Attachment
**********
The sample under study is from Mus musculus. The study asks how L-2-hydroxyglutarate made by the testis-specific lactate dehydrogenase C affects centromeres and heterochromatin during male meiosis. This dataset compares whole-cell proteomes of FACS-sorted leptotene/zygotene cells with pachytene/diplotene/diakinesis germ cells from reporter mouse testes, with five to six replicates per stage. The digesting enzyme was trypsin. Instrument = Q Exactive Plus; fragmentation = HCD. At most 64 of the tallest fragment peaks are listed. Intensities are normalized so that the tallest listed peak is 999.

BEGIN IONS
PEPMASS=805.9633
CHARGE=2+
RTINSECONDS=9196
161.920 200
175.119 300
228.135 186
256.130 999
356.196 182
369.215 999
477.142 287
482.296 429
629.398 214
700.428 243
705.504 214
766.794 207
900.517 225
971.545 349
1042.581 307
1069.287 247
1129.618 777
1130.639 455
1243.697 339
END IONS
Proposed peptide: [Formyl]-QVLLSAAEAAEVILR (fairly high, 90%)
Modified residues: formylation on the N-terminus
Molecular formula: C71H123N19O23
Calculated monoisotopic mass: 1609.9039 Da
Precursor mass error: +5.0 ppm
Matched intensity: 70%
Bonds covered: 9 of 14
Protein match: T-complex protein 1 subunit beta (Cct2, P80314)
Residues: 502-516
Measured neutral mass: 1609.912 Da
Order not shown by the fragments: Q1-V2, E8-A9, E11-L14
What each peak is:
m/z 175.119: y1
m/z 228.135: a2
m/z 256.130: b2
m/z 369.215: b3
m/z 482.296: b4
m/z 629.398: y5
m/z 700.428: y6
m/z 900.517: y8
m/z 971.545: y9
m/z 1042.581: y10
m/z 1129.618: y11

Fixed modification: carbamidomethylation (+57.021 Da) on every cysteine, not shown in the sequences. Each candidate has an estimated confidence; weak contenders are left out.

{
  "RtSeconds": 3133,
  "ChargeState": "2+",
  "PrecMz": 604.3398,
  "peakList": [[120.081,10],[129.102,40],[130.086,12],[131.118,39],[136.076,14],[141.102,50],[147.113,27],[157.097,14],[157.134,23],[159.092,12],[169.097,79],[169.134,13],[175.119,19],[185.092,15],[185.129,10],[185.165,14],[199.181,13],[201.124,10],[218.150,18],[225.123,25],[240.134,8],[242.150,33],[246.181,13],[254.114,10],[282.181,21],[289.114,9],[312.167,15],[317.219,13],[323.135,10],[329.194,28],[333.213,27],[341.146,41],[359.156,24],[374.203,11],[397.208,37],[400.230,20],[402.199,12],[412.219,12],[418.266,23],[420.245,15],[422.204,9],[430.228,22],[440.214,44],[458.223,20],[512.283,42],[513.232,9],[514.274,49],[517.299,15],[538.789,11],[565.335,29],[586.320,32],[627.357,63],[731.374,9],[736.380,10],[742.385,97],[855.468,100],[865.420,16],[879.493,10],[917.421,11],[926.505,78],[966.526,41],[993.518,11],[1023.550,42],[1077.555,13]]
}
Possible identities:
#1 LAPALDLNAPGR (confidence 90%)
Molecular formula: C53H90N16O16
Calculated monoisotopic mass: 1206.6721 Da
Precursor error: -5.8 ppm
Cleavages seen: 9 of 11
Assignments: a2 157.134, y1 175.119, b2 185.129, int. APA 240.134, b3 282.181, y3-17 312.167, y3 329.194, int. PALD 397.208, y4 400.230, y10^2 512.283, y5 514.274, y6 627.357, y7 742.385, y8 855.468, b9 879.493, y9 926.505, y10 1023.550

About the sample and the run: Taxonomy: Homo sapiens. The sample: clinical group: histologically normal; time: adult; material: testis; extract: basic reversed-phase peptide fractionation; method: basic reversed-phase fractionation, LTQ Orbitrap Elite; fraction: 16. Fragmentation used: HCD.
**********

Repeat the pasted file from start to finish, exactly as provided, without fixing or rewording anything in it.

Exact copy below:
The sample under study is from Mus musculus. The study asks how L-2-hydroxyglutarate made by the testis-specific lactate dehydrogenase C affects centromeres and heterochromatin during male meiosis. This dataset compares whole-cell proteomes of FACS-sorted leptotene/zygotene cells with pachytene/diplotene/diakinesis germ cells from reporter mouse testes, with five to six replicates per stage. The digesting enzyme was trypsin. Instrument = Q Exactive Plus; fragmentation = HCD. At most 64 of the tallest fragment peaks are listed. Intensities are normalized so that the tallest listed peak is 999.

BEGIN IONS
PEPMASS=805.9633
CHARGE=2+
RTINSECONDS=9196
161.920 200
175.119 300
228.135 186
256.130 999
356.196 182
369.215 999
477.142 287
482.296 429
629.398 214
700.428 243
705.504 214
766.794 207
900.517 225
971.545 349
1042.581 307
1069.287 247
1129.618 777
1130.639 455
1243.697 339
END IONS
Proposed peptide: [Formyl]-QVLLSAAEAAEVILR (fairly high, 90%)
Modified residues: formylation on the N-terminus
Molecular formula: C71H123N19O23
Calculated monoisotopic mass: 1609.9039 Da
Precursor mass error: +5.0 ppm
Matched intensity: 70%
Bonds covered: 9 of 14
Protein match: T-complex protein 1 subunit beta (Cct2, P80314)
Residues: 502-516
Measured neutral mass: 1609.912 Da
Order not shown by the fragments: Q1-V2, E8-A9, E11-L14
What each peak is:
m/z 175.119: y1
m/z 228.135: a2
m/z 256.130: b2
m/z 369.215: b3
m/z 482.296: b4
m/z 629.398: y5
m/z 700.428: y6
m/z 900.517: y8
m/z 971.545: y9
m/z 1042.581: y10
m/z 1129.618: y11

Fixed modification: carbamidomethylation (+57.021 Da) on every cysteine, not shown in the sequences. Each candidate has an estimated confidence; weak contenders are left out.

{
  "RtSeconds": 3133,
  "ChargeState": "2+",
  "PrecMz": 604.3398,
  "peakList": [[120.081,10],[129.102,40],[130.086,12],[131.118,39],[136.076,14],[141.102,50],[147.113,27],[157.097,14],[157.134,23],[159.092,12],[169.097,79],[169.134,13],[175.119,19],[185.092,15],[185.129,10],[185.165,14],[199.181,13],[201.124,10],[218.150,18],[225.123,25],[240.134,8],[242.150,33],[246.181,13],[254.114,10],[282.181,21],[289.114,9],[312.167,15],[317.219,13],[323.135,10],[329.194,28],[333.213,27],[341.146,41],[359.156,24],[374.203,11],[397.208,37],[400.230,20],[402.199,12],[412.219,12],[418.266,23],[420.245,15],[422.204,9],[430.228,22],[440.214,44],[458.223,20],[512.283,42],[513.232,9],[514.274,49],[517.299,15],[538.789,11],[565.335,29],[586.320,32],[627.357,63],[731.374,9],[736.380,10],[742.385,97],[855.468,100],[865.420,16],[879.493,10],[917.421,11],[926.505,78],[966.526,41],[993.518,11],[1023.550,42],[1077.555,13]]
}
Possible identities:
#1 LAPALDLNAPGR (confidence 90%)
Molecular formula: C53H90N16O16
Calculated monoisotopic mass: 1206.6721 Da
Precursor error: -5.8 ppm
Cleavages seen: 9 of 11
Assignments: a2 157.134, y1 175.119, b2 185.129, int. APA 240.134, b3 282.181, y3-17 312.167, y3 329.194, int. PALD 397.208, y4 400.230, y10^2 512.283, y5 514.274, y6 627.357, y7 742.385, y8 855.468, b9 879.493, y9 926.505, y10 1023.550

About the sample and the run: Taxonomy: Homo sapiens. The sample: clinical group: histologically normal; time: adult; material: testis; extract: basic reversed-phase peptide fractionation; method: basic reversed-phase fractionation, LTQ Orbitrap Elite; fraction: 16. Fragmentation used: HCD.